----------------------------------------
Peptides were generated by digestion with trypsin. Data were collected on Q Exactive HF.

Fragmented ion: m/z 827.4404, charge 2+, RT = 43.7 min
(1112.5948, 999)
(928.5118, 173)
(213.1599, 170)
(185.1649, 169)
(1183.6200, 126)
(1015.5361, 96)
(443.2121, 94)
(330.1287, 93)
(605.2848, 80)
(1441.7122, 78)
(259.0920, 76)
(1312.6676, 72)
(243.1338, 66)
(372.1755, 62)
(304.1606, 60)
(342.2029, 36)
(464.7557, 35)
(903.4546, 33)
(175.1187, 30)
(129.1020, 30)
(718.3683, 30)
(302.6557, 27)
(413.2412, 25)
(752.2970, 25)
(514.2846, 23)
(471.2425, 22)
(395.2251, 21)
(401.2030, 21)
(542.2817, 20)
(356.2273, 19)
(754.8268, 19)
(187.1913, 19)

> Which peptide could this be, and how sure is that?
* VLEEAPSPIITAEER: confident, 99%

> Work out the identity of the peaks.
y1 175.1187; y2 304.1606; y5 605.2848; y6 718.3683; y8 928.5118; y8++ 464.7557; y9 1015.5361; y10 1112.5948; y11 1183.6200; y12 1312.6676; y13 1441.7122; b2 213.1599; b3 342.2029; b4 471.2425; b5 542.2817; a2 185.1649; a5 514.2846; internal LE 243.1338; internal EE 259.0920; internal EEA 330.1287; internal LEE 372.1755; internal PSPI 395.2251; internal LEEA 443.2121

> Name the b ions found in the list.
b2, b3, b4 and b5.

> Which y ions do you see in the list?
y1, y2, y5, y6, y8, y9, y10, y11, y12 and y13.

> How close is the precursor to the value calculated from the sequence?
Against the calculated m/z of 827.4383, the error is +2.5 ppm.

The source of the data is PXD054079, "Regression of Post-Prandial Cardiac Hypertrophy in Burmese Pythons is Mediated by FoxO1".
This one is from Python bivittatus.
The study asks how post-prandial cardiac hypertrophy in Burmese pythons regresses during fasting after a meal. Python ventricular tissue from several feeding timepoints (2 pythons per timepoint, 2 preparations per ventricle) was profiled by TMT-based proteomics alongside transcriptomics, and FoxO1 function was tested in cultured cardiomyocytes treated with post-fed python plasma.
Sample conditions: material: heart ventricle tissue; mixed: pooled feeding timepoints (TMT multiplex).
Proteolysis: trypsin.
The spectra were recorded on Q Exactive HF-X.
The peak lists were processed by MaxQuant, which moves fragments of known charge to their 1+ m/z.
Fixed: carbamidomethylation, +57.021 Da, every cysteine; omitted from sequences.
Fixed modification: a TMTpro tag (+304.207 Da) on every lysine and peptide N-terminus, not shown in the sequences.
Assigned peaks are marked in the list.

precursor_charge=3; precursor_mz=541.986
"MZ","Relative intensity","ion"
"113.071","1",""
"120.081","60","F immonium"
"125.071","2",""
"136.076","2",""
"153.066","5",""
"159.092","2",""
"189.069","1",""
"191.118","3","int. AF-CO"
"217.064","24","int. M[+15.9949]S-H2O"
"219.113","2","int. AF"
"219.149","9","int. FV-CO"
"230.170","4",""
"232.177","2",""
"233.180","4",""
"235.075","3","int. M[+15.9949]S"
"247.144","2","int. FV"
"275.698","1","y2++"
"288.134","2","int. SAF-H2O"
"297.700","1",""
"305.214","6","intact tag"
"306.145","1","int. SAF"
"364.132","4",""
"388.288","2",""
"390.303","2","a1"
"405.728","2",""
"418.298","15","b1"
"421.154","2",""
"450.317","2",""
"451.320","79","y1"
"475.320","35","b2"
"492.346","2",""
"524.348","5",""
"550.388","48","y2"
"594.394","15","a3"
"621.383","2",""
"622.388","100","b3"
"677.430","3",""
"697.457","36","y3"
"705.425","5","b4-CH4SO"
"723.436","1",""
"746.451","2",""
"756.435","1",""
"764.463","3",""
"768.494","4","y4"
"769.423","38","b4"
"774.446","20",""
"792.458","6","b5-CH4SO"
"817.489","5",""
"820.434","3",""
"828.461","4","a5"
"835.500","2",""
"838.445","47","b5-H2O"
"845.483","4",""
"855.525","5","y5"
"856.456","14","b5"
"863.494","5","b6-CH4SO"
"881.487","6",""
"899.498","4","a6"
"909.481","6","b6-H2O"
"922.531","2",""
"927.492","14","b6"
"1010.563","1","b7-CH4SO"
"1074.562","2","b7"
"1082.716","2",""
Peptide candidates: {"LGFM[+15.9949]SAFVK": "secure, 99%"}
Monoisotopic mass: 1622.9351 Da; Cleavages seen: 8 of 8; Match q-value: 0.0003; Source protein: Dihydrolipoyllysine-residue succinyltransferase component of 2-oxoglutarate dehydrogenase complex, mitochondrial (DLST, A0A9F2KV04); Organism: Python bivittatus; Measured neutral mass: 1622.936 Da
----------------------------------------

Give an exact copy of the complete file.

Peptides were generated by digestion with trypsin. Data were collected on Q Exactive HF.

Fragmented ion: m/z 827.4404, charge 2+, RT = 43.7 min
(1112.5948, 999)
(928.5118, 173)
(213.1599, 170)
(185.1649, 169)
(1183.6200, 126)
(1015.5361, 96)
(443.2121, 94)
(330.1287, 93)
(605.2848, 80)
(1441.7122, 78)
(259.0920, 76)
(1312.6676, 72)
(243.1338, 66)
(372.1755, 62)
(304.1606, 60)
(342.2029, 36)
(464.7557, 35)
(903.4546, 33)
(175.1187, 30)
(129.1020, 30)
(718.3683, 30)
(302.6557, 27)
(413.2412, 25)
(752.2970, 25)
(514.2846, 23)
(471.2425, 22)
(395.2251, 21)
(401.2030, 21)
(542.2817, 20)
(356.2273, 19)
(754.8268, 19)
(187.1913, 19)

> Which peptide could this be, and how sure is that?
* VLEEAPSPIITAEER: confident, 99%

> Work out the identity of the peaks.
y1 175.1187; y2 304.1606; y5 605.2848; y6 718.3683; y8 928.5118; y8++ 464.7557; y9 1015.5361; y10 1112.5948; y11 1183.6200; y12 1312.6676; y13 1441.7122; b2 213.1599; b3 342.2029; b4 471.2425; b5 542.2817; a2 185.1649; a5 514.2846; internal LE 243.1338; internal EE 259.0920; internal EEA 330.1287; internal LEE 372.1755; internal PSPI 395.2251; internal LEEA 443.2121

> Name the b ions found in the list.
b2, b3, b4 and b5.

> Which y ions do you see in the list?
y1, y2, y5, y6, y8, y9, y10, y11, y12 and y13.

> How close is the precursor to the value calculated from the sequence?
Against the calculated m/z of 827.4383, the error is +2.5 ppm.

The source of the data is PXD054079, "Regression of Post-Prandial Cardiac Hypertrophy in Burmese Pythons is Mediated by FoxO1".
This one is from Python bivittatus.
The study asks how post-prandial cardiac hypertrophy in Burmese pythons regresses during fasting after a meal. Python ventricular tissue from several feeding timepoints (2 pythons per timepoint, 2 preparations per ventricle) was profiled by TMT-based proteomics alongside transcriptomics, and FoxO1 function was tested in cultured cardiomyocytes treated with post-fed python plasma.
Sample conditions: material: heart ventricle tissue; mixed: pooled feeding timepoints (TMT multiplex).
Proteolysis: trypsin.
The spectra were recorded on Q Exactive HF-X.
The peak lists were processed by MaxQuant, which moves fragments of known charge to their 1+ m/z.
Fixed: carbamidomethylation, +57.021 Da, every cysteine; omitted from sequences.
Fixed modification: a TMTpro tag (+304.207 Da) on every lysine and peptide N-terminus, not shown in the sequences.
Assigned peaks are marked in the list.

precursor_charge=3; precursor_mz=541.986
"MZ","Relative intensity","ion"
"113.071","1",""
"120.081","60","F immonium"
"125.071","2",""
"136.076","2",""
"153.066","5",""
"159.092","2",""
"189.069","1",""
"191.118","3","int. AF-CO"
"217.064","24","int. M[+15.9949]S-H2O"
"219.113","2","int. AF"
"219.149","9","int. FV-CO"
"230.170","4",""
"232.177","2",""
"233.180","4",""
"235.075","3","int. M[+15.9949]S"
"247.144","2","int. FV"
"275.698","1","y2++"
"288.134","2","int. SAF-H2O"
"297.700","1",""
"305.214","6","intact tag"
"306.145","1","int. SAF"
"364.132","4",""
"388.288","2",""
"390.303","2","a1"
"405.728","2",""
"418.298","15","b1"
"421.154","2",""
"450.317","2",""
"451.320","79","y1"
"475.320","35","b2"
"492.346","2",""
"524.348","5",""
"550.388","48","y2"
"594.394","15","a3"
"621.383","2",""
"622.388","100","b3"
"677.430","3",""
"697.457","36","y3"
"705.425","5","b4-CH4SO"
"723.436","1",""
"746.451","2",""
"756.435","1",""
"764.463","3",""
"768.494","4","y4"
"769.423","38","b4"
"774.446","20",""
"792.458","6","b5-CH4SO"
"817.489","5",""
"820.434","3",""
"828.461","4","a5"
"835.500","2",""
"838.445","47","b5-H2O"
"845.483","4",""
"855.525","5","y5"
"856.456","14","b5"
"863.494","5","b6-CH4SO"
"881.487","6",""
"899.498","4","a6"
"909.481","6","b6-H2O"
"922.531","2",""
"927.492","14","b6"
"1010.563","1","b7-CH4SO"
"1074.562","2","b7"
"1082.716","2",""
Peptide candidates: {"LGFM[+15.9949]SAFVK": "secure, 99%"}
Monoisotopic mass: 1622.9351 Da; Cleavages seen: 8 of 8; Match q-value: 0.0003; Source protein: Dihydrolipoyllysine-residue succinyltransferase component of 2-oxoglutarate dehydrogenase complex, mitochondrial (DLST, A0A9F2KV04); Organism: Python bivittatus; Measured neutral mass: 1622.936 Da